How ‘fixed’ nitrogen has us in a fix

Nitrogen
There’s an oldsayingthateveryonewill have heard: “Toomuch of a good thingisbad for you.”

It’s a maximthatapplies — dramatically — to nitrogen, one of the basic elementsnecessary for the growth of all living tissue.

Nitrogenmakes up 78 per cent of the Earth’satmosphere, whereitisunreactive and unavailable to plants and mostother living things, includinghumans. To becomeavailableitneeds to beconverted or, to use the technicalword, « fixed,’’ into a biologically active compound.

However, the amount of nitrogenbeingfixedtodayis double the amountfixed by natural forces. Most of thatdoubling has happened over the past 60 years, with the largest part of the increasefalling in the past 20 years.

 

Such a large increase in availablenitrogenishaving far-reachingeffects, says Thomas Hutchinson, a biologist and professor of ecology at Trent University, including:
•   increasing the leaching of soils and acidification of lakes to levelsapproachingthose last seen in the nineteen seventies whenacidrainwas at itsheight;
•   helping to make air pollution in Toronto « as bad as itever has been,’’ and spreadingit far widerthanitwas in the seventies. « Within the past five years,’’ headds, « all the improvements in air quality have been reversed;’’
• increasingwinter damage to trees and other plants, because, withnitrogeninspiredgrowth, theydon’t go into a properdormancy in the fall; and
•   eventuallyreducingbiodiversity, becausesome plants willgrowfaster and crowd out others.

 

In the atmosphere, nitrogenisfound as twoatomsheldtogether by a triple bond, an exceptionallystronglinkthatrequires a great deal of energy to break. In nature, the linkisbrokenonly by lightening, or by the actions of microorganisms. When the linkisbroken, each of the twonitrogenatomsbecome « fixed’’ by combiningwithhydrogen to formammonia (NH3), whichisthenconvertedinto the nitrate (NO3-) that plants can use.

 

Humanactivitiesalsofixnitrogen. It’sdoneintentionally to create commercial fertilizerscontaining nitrate. And itoccurs as a byproductfrom the burning of fossil fuels, which fixes nitrogenintonitrogenoxides. Some of thosenitrogenoxides, emitted in car and truck exhausts, end up as a key component in the kind of smog thatisbedevilling Toronto.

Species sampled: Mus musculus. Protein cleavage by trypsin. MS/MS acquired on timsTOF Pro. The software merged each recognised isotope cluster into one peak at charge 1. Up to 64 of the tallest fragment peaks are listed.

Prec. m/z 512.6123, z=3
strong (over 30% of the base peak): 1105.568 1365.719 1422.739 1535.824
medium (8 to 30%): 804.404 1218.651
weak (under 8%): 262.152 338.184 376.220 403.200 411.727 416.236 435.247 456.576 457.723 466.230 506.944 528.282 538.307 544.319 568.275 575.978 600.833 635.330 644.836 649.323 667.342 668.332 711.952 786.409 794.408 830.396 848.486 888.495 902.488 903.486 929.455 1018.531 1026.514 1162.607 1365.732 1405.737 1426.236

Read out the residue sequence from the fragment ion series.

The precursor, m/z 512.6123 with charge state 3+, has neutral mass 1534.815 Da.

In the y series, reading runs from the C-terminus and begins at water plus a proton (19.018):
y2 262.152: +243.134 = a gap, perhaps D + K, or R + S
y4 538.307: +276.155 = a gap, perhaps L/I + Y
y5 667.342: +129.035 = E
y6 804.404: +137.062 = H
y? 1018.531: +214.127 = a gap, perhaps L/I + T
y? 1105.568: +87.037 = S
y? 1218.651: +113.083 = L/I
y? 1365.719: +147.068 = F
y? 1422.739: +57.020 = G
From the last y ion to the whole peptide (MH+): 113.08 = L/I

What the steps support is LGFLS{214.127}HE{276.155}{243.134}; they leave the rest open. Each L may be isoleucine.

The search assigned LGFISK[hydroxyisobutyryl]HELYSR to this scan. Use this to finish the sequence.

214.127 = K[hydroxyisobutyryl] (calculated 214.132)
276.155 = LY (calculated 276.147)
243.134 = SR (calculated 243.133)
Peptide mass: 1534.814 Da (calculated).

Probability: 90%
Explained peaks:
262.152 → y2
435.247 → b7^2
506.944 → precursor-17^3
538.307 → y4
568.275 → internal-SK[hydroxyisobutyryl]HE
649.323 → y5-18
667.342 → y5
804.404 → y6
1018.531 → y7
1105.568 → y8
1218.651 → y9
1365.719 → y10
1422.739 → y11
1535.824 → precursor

In addition, the biglivestockfeed lots, especiallyhugepigfarms, release a lot of ammonia as a byproductcontained in urine.

 

For a time, some plants, such as ash, poplar, and elmtrees, flourishwith all the extra nitrogen, growingmuchfasterthan normal. Othersthat are naturally slow growersaccustomed to lownitrogenlevels, such as oaks, and many of the tundra and boreal plants, willlagbehind, and maybenudgedaside by more aggressive, nitrogen-enrichedspecies. So the composition of forestswill change.

 

Eventually, however, all plants becomesaturated, and startflushing out the extra nitrogen. Whenthathappens, there are tworesults. On the one hand, whenadditionalnitrogeniswashedintorivers and lakes, it inspires rapidgrowth in weedy plants, and they, in turn, suck more oxygen out of the water, causing eutrophication and forcing fish to change habitats.

 

On the other hand, some of the flushed-out nitrogenconverts in the soil to nitricacid (HNO3). Nitrogenalsoisresponsible for a muchhigher proportion thanpreviously of the acidiclevel of rainwater. Thesetwo sources of acidification leach calcium and magnesiumfrom the soil, depriving plants of theseneededelements. And theyalso dissolve aluminum, whichistoxic to plants in itdissolvedform.

 

« `There’sgoing to be a rumpus about all this,’’ Hutchinson predicts.

 

In Toronto one effectcanalreadybeseen. There are no lichens on mapletrees. In nearby Ajax, threespeciescanbefound. In the Peterborough area, where Hutchinson lives, there are up to 14 differentspecies.

 

It’s air pollution thatkills lichens. If it’skillingthem, what’sitdoing to you?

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